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Film critic Prof. Shmulik Duvdevani speaks on how Israeli cinema gets to the heart of Jewish history, identity and trauma

To start, can you describe your background and your role at TAU?

I teach Israeli cinema and documentary cinema at the TAU Steve Tisch School of Film and Television. I did all three of my degrees here at the University and have been teaching here for 30 years. It’s really been my second home, and I love the fresh perspectives my students bring in all of our discussions. Some have gone on to become film critics like me, and some are now filmmakers including an Ophir Award winner (Erez Tadmor) and an Oscar winner (Guy Nativ)!

In my time at TAU I’ve published two books: First Person Camera about personal documentaries between the two intifadas; and very recently The First Modernists about Israeli documentaries of the 1960s-70s. Additionally, I’ve written film reviews for the newspaper YNet for the past 24 years, which I believe makes my column the longest-running film column in Israel. 

Can you talk a bit about the Israeli film industry? 

One thing I am very excited about is how many newcomers there are in the industry since the early 2000s. In the last 20 years Israeli cinema has given stronger voices to the many different communities that make up our society. Just in recent years we had Late Marriage that was in Georgian, we had Yana’s Friends in Russian, we had Baba Joon in Persian, and we had Sandstorm in Arabic. There are ultra-Orthodox filmmakers including women like Rama Burshtein and even Palestinian directors such as Taufik Abu Wael (a TAU alum himself).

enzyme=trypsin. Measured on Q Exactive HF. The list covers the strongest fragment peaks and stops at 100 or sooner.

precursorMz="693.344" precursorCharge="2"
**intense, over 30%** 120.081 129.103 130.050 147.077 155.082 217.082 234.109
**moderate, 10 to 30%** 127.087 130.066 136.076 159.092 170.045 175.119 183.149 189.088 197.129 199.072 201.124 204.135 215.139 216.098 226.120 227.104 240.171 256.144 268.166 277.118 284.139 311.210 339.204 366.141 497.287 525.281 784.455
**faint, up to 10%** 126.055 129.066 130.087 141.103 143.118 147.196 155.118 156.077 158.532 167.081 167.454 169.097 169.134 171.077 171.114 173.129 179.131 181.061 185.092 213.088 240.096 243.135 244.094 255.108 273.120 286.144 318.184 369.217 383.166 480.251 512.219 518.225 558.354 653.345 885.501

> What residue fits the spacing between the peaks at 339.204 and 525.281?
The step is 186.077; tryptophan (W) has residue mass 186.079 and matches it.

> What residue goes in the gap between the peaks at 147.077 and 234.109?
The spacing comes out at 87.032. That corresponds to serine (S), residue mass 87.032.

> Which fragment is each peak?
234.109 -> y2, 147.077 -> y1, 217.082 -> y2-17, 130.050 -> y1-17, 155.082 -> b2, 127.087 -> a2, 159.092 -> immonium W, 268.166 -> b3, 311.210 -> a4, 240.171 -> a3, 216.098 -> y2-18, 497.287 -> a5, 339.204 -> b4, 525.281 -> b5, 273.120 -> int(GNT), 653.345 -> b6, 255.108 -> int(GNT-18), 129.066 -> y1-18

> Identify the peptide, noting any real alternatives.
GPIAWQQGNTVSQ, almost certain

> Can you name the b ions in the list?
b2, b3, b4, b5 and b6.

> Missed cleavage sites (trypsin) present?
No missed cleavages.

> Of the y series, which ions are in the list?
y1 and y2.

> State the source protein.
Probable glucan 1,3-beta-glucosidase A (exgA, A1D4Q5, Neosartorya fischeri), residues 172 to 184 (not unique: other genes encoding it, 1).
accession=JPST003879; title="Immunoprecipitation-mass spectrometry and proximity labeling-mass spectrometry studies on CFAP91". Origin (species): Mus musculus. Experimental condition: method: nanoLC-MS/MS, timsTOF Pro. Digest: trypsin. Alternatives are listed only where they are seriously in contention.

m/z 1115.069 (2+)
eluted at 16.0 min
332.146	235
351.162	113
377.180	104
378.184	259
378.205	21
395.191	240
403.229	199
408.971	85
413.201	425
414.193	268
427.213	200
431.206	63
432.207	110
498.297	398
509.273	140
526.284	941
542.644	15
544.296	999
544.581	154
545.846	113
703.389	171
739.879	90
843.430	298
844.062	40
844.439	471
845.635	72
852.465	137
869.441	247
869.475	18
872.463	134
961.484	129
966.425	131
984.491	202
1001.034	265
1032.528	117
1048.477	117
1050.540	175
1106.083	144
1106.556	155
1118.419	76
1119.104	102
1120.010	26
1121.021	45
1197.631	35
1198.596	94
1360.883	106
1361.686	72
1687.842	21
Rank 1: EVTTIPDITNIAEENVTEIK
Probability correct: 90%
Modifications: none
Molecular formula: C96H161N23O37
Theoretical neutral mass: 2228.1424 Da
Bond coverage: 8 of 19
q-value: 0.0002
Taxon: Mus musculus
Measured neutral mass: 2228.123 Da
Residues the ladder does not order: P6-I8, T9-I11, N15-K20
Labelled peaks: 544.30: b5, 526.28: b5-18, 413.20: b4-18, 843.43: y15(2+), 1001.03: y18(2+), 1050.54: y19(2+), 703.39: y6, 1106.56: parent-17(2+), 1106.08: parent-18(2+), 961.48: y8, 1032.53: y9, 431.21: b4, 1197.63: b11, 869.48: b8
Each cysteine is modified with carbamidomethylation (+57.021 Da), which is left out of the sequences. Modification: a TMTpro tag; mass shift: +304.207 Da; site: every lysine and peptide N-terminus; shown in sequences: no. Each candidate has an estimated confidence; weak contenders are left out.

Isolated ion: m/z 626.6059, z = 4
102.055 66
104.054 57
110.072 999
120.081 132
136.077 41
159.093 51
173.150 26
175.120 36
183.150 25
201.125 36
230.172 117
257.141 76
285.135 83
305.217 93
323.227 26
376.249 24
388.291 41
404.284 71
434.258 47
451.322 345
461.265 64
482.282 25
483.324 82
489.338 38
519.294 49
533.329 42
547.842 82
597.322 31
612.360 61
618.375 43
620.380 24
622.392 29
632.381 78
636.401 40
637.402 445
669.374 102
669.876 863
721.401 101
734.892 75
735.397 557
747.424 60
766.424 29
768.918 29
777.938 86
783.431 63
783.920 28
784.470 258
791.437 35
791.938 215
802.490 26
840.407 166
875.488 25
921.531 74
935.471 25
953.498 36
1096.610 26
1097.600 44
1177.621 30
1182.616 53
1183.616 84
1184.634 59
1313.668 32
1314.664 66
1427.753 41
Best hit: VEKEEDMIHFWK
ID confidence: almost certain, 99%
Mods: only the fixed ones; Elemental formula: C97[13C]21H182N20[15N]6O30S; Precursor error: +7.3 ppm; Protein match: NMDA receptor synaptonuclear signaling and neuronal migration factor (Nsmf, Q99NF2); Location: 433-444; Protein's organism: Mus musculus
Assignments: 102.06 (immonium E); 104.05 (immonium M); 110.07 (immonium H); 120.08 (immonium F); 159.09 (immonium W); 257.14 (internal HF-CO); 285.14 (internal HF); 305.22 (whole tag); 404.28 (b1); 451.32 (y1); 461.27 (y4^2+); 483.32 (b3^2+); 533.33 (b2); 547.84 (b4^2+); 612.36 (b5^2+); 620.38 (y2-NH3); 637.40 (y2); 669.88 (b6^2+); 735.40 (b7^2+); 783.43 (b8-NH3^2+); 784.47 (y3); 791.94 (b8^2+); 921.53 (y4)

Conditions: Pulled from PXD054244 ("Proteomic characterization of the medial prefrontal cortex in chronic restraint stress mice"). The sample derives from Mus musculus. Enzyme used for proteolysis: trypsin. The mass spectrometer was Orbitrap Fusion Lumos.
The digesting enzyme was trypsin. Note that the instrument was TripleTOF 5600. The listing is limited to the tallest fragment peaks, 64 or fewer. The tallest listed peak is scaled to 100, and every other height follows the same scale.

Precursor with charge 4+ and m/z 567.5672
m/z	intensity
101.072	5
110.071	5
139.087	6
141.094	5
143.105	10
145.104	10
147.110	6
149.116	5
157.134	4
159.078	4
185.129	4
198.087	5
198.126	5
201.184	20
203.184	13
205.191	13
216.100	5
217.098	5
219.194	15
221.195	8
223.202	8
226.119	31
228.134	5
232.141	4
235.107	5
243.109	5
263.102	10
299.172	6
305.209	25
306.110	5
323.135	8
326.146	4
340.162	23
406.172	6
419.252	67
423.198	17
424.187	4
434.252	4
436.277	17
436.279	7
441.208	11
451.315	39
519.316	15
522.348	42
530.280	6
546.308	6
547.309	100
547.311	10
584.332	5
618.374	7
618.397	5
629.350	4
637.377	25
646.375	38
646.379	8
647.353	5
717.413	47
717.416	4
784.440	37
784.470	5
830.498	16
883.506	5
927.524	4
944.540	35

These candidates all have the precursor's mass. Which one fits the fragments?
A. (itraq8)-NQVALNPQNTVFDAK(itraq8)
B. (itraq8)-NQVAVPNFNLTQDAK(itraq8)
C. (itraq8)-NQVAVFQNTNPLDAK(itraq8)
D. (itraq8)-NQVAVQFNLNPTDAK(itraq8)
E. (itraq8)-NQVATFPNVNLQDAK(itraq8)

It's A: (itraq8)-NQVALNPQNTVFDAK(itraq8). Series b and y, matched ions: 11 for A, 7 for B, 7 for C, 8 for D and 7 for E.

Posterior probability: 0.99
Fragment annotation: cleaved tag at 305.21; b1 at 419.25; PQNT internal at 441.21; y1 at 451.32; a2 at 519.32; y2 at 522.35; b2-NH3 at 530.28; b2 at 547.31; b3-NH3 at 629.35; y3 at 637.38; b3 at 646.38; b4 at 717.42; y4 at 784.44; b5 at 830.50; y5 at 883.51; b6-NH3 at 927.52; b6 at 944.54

“Since the beginning, our cinema has dealt with what defines Israeli identity, or with the difficulty of defining it.”

Since the beginning, our cinema has dealt with what defines Israeli identity, or with the difficulty of defining it. We have so many populations and viewpoints which are foreign or even diametrically opposed to each other, especially in the last year. We cannot even agree on our physical borders. I think Israeli cinema gives form and shape to these myriad stories by exploring the often-conflicting histories and traumas of different Israeli groups.

 

Dir. Avi Nesher’s “Image of Victory” highlights the opposing narratives inherent to the story of Israel’s beginning. (Screenshot: Amit Yasur)

What are some specifics of Israeli trauma in film?  

One of the biggest themes we grapple with is the line between victim and perpetrator. Jews have been victims for so many years that conceiving of ourselves as aggressors creates cognitive dissonance. One common way we see this is through the Israeli soldier on screen. For example, right around the second Intifada (2000-2005) was the first time Israeli soldiers were being accused of war crimes in real time. In those few years three Lebanon War films were made in which Israeli soldiers are invading another country—but their perspectives remain those of traumatized victims. They can only see part of the reality. These films had widespread impact both in Israel and abroad; two were nominated for Oscars.